The statistical description of deviations was done using quartiles (minimum [Min], first quartile [Ql], median [Med], third quartile [Q3] and maximum [Max]) and the mean deviation (MD) defined as:
1 " MD = . ( AD?") i=1
whereas n is the number of measurements. Measurements for validation. The measurements for validation were
taken from broadband UV radiometers of the Robertson-Berger type (20) at six different sites (Table 1) in four continents. The spectral sensitivity of these devices (UV-Biometer model SL501, Solar Light Inc., Philadelphia, PA ; hereafter, UV-Biometer) is similar to the sensitivity of the human skin for the acute effect of the erythema (13). The measurements were stored as mean values over a certain period ranging from 1 to 60 min. Their sum from sunrise to sunset delivers the daily dose. The measured values are observed in the upper panels of Figs. 1-6; a statistical description for each station is given in Table 1. These doses are used to validate the model and the forecast on all days, cloudy or not.
The first data set was obtained from a site north of the polar circle, Sodankyla (67.367"N, 26.650"E 179 m asl), Finland, where the sun does not rise above horizon for a week in December and does not set from the end of May till the middle of July. The operational measurements were carried out there since 1993, with a temporal resolution of 1 min. In absolute scale, the measurements at the observatory are traceable to the WMO intercomparison of 1995 (22). At Sodankyla the lowest values in dose were measured. During summer the daily dose values reach up to 37 UVIh. These result from high TOC values during summer (-370 DU) and the northern location. During spring, short-term increases in TOC can be measured, forcing decreases in UV radiation.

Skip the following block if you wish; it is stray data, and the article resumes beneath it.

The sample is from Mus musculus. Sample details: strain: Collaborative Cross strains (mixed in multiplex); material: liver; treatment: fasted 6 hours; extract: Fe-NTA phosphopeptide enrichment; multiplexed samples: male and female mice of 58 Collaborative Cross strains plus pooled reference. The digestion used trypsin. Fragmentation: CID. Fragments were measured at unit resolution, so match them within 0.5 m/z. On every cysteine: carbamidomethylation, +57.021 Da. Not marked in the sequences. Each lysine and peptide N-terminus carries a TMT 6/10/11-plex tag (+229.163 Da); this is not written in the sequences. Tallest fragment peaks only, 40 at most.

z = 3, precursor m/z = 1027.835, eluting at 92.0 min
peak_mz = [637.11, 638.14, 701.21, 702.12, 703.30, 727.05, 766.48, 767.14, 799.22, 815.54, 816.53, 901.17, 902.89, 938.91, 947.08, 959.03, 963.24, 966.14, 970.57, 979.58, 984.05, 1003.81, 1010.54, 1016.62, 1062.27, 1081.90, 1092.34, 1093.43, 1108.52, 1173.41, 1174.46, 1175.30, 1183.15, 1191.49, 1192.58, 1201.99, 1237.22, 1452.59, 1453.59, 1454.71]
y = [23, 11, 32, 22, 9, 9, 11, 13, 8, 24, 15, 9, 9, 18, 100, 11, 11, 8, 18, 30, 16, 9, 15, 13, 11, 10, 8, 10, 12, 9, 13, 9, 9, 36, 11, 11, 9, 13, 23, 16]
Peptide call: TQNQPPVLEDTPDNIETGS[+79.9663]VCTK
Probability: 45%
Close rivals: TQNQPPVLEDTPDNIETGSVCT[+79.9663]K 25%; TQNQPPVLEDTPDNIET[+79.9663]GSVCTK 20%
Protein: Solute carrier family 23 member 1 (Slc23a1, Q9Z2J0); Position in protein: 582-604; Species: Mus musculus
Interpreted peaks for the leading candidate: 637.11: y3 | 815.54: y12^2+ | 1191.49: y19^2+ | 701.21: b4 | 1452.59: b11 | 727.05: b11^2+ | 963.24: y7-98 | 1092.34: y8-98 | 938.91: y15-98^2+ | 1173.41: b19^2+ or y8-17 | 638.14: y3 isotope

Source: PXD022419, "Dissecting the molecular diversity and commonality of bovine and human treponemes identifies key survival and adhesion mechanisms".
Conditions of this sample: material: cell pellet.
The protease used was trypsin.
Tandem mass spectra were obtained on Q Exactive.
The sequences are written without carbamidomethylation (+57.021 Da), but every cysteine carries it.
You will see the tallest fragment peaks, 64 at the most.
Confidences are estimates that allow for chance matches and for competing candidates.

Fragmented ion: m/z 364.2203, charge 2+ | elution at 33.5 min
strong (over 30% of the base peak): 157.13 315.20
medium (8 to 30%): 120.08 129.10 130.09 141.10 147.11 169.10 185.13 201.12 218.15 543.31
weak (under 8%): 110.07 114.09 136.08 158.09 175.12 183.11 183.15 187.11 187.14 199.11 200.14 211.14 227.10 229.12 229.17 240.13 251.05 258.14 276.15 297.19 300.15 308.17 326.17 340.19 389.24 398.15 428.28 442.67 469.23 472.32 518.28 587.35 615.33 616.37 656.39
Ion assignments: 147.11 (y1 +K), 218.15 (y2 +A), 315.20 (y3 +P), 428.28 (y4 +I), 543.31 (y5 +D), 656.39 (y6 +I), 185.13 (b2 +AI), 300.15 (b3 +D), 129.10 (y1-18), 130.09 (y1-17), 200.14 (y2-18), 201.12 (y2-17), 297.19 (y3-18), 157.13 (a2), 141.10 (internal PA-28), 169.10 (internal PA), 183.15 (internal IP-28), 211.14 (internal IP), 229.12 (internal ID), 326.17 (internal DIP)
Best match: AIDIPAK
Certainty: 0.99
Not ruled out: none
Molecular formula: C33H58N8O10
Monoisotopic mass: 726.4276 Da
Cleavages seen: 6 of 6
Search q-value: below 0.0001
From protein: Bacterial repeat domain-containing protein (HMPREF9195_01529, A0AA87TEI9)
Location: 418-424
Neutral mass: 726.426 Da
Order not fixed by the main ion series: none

156 Alois W. Schmalwieser et a/.
Table 1. Specifications of measuring sites and statistical description of TOC measurements (maximum [03,,], mean [03,,,] and minimum [03,,,]) and maximum measured daily dose(D,,,)*
Altitude 03,,, 03,, 03,i, D,,, Station Latitude Longitude (masl) (DU) (DU) (DU) (UVIh)
Finland 67.367"N 26.650"E 179 513.5 336.8 230.8 37.0
Austria 48.258"N 16.434"E 153 512.5 334.3 198.2 50.6
USA 40.050"N 75.130"W 20 475.9 325.0 225.9 61.2
Australia 42.444's 147.904"E...